Does Acupuncture Work?


Acupuncture is an ancient Asian healing science that is gaining recognition in the West as a valuable skill for general disease prevention and health promotion. The beginnings of this therapy may have sprung from the intrinsic comfort of touch and the instinctive impulse to hold the area of the body that is throbbing with pain.

Traditional Medicine is Tried and Tested

Ignorant presumptions about traditional healing methods still abound; they are seen as unnecessary with the availability of new technology. However, approximately three-fourths of the world's population still relies largely on traditional medicine. And while modern allopathic medicine expands in technology and pharmaceutical drugs, illness has still not diminished. The answer to what is lacking may lie in treating the inner disquiet and outer disharmony, not just primarily blocking or covering symptoms of disease.

As with most holistic or “whole” healing traditions, Chinese medicine recognizes illness and cure to be a combination of physical, mental, psychological, emotional, social, environmental and even spiritual factors. There is no single standard remedy for an ailment, but treatments are tailored to the individual. The primary role of the physician is to prevent illness from occurring, not simply treating its symptoms.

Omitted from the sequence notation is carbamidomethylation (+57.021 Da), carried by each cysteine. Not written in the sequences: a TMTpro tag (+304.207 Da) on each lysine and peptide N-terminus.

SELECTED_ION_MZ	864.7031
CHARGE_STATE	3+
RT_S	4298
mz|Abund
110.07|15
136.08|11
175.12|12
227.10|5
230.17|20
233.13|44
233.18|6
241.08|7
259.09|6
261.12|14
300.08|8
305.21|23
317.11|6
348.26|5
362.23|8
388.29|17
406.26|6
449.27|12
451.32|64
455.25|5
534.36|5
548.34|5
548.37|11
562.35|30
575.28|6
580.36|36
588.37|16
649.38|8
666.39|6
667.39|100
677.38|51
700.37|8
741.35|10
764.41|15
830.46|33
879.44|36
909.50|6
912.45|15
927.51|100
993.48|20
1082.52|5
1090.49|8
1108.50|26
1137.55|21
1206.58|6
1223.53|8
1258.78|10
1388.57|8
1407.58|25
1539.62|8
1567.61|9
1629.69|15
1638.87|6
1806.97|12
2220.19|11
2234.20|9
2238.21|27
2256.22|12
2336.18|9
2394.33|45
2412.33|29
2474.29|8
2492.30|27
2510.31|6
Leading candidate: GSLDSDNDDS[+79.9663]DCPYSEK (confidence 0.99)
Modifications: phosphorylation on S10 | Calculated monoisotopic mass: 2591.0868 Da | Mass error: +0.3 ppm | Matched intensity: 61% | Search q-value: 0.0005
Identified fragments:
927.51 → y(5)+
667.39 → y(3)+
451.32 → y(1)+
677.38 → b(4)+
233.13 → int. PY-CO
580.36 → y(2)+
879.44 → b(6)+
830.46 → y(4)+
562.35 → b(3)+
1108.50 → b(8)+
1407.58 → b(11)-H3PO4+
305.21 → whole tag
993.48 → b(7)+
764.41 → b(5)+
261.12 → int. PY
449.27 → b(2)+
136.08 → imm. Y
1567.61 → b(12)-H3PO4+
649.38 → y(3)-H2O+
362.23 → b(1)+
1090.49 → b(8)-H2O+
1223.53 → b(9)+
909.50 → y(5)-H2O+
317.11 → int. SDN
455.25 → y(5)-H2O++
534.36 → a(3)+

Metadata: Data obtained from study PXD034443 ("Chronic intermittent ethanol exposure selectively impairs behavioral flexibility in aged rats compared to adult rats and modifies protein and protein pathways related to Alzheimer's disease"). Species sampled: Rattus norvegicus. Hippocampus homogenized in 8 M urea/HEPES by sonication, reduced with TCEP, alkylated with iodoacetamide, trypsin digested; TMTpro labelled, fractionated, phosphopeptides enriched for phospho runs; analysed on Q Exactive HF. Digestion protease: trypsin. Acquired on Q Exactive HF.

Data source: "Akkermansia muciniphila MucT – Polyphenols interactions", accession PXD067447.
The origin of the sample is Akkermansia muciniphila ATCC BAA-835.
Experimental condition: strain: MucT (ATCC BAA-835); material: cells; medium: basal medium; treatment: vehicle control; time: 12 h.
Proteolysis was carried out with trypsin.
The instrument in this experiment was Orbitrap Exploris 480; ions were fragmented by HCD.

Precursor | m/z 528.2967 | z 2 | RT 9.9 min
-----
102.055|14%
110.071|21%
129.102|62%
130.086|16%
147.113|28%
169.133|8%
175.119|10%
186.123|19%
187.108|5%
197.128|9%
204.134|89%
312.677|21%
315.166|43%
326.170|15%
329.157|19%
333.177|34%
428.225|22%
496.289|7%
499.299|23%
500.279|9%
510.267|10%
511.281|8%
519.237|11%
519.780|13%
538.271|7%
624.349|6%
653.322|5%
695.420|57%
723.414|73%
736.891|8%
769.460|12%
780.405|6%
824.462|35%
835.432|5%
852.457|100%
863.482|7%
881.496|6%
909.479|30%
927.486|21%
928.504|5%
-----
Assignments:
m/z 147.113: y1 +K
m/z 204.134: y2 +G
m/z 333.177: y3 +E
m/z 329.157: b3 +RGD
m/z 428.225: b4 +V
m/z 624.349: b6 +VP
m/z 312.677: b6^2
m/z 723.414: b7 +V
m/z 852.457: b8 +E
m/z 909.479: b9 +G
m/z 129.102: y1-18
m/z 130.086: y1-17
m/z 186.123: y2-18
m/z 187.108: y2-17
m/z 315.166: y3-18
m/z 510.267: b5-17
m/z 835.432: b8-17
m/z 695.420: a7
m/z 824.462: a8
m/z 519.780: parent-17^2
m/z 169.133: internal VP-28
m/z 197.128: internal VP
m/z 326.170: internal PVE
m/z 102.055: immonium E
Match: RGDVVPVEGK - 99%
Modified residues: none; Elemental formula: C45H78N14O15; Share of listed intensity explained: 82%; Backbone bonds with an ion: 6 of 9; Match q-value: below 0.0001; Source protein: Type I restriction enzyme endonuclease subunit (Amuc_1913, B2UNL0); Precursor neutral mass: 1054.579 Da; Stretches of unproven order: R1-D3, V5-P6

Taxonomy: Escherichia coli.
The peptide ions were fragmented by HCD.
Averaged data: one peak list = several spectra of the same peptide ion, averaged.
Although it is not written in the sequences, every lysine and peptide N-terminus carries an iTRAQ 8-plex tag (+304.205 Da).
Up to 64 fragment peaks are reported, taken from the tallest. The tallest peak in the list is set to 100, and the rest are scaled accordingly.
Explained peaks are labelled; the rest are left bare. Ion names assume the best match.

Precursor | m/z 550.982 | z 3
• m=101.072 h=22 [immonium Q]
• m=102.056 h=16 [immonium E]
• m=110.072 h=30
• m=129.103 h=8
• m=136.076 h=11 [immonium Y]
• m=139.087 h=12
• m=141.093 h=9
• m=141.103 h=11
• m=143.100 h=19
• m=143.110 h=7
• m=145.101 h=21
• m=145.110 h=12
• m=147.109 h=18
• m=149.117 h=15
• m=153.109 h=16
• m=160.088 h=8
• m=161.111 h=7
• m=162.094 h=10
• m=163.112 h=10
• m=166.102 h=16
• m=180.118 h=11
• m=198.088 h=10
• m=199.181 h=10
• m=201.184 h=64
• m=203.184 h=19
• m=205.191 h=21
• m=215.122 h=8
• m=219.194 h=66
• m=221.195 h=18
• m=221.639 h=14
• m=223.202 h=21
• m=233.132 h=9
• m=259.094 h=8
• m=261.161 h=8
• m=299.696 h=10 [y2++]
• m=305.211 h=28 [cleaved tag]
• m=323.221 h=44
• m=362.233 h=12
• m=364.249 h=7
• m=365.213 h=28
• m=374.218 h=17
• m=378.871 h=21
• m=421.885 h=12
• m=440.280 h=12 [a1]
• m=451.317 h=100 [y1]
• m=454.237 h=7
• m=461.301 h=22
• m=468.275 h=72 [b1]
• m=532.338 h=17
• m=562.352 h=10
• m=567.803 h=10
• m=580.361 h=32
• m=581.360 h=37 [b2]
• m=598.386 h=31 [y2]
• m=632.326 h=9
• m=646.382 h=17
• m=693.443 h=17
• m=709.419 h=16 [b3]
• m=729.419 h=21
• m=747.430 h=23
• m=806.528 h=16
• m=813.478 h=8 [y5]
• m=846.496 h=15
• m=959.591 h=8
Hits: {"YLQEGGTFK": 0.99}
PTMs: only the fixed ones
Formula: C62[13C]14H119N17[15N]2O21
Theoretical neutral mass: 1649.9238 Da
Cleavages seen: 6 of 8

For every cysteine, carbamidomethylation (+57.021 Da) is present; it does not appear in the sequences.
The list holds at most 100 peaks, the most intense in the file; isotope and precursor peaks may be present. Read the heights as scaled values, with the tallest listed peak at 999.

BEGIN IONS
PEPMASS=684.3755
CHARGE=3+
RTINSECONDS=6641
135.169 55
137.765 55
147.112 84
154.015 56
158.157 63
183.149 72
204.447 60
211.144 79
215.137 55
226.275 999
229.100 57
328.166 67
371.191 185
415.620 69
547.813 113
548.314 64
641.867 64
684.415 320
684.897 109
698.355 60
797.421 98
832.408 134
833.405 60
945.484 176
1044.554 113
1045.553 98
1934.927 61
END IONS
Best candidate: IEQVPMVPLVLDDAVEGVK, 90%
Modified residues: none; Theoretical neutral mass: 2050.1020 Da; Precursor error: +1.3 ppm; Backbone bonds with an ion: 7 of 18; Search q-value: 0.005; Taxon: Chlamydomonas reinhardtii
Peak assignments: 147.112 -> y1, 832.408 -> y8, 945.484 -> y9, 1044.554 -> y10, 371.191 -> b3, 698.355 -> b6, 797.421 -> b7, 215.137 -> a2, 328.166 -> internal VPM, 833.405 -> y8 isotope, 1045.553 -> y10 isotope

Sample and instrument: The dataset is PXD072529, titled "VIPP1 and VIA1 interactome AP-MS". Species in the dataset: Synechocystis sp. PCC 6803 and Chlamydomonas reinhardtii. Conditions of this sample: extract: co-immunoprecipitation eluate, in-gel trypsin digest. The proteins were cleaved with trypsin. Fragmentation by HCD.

Pressure Points Important in Treating, Preventing Disease

While the earliest known medical text of Chinese medicine dates back to 540 BC, its roots predate this evidence by thousands of years. Acupuncture arose when the Chinese people discovered that pressing or stimulating certain points on the body relieved pain in the proximal area as well as benefited areas of the body far remote from that pressure point. Gradually, other locations on the body were found, often by accident. These potent points not only alleviated pain but benefited the functioning of various internal organs and systems, provided mental clarity, emotional stability and even rid the body of persistent symptoms of disease and distress.

In Chinese medicine, the force or energy Qi or Chi is the vital essence of everything and flows in an enclosed system of channels or meridians through the body. The meridian network gives Qi passage to all tissues and organs of the body, immersing them in its vital force. If the flow is weakened or blocked in any way, the ensuing loss of nourishment, warmth and energy to parts of the body will manifest as illness or pain.
Traditional medicine can be successfully implemented in conventional health care to treat patients holistically with medications and technology as well as proven traditional techniques and knowledge.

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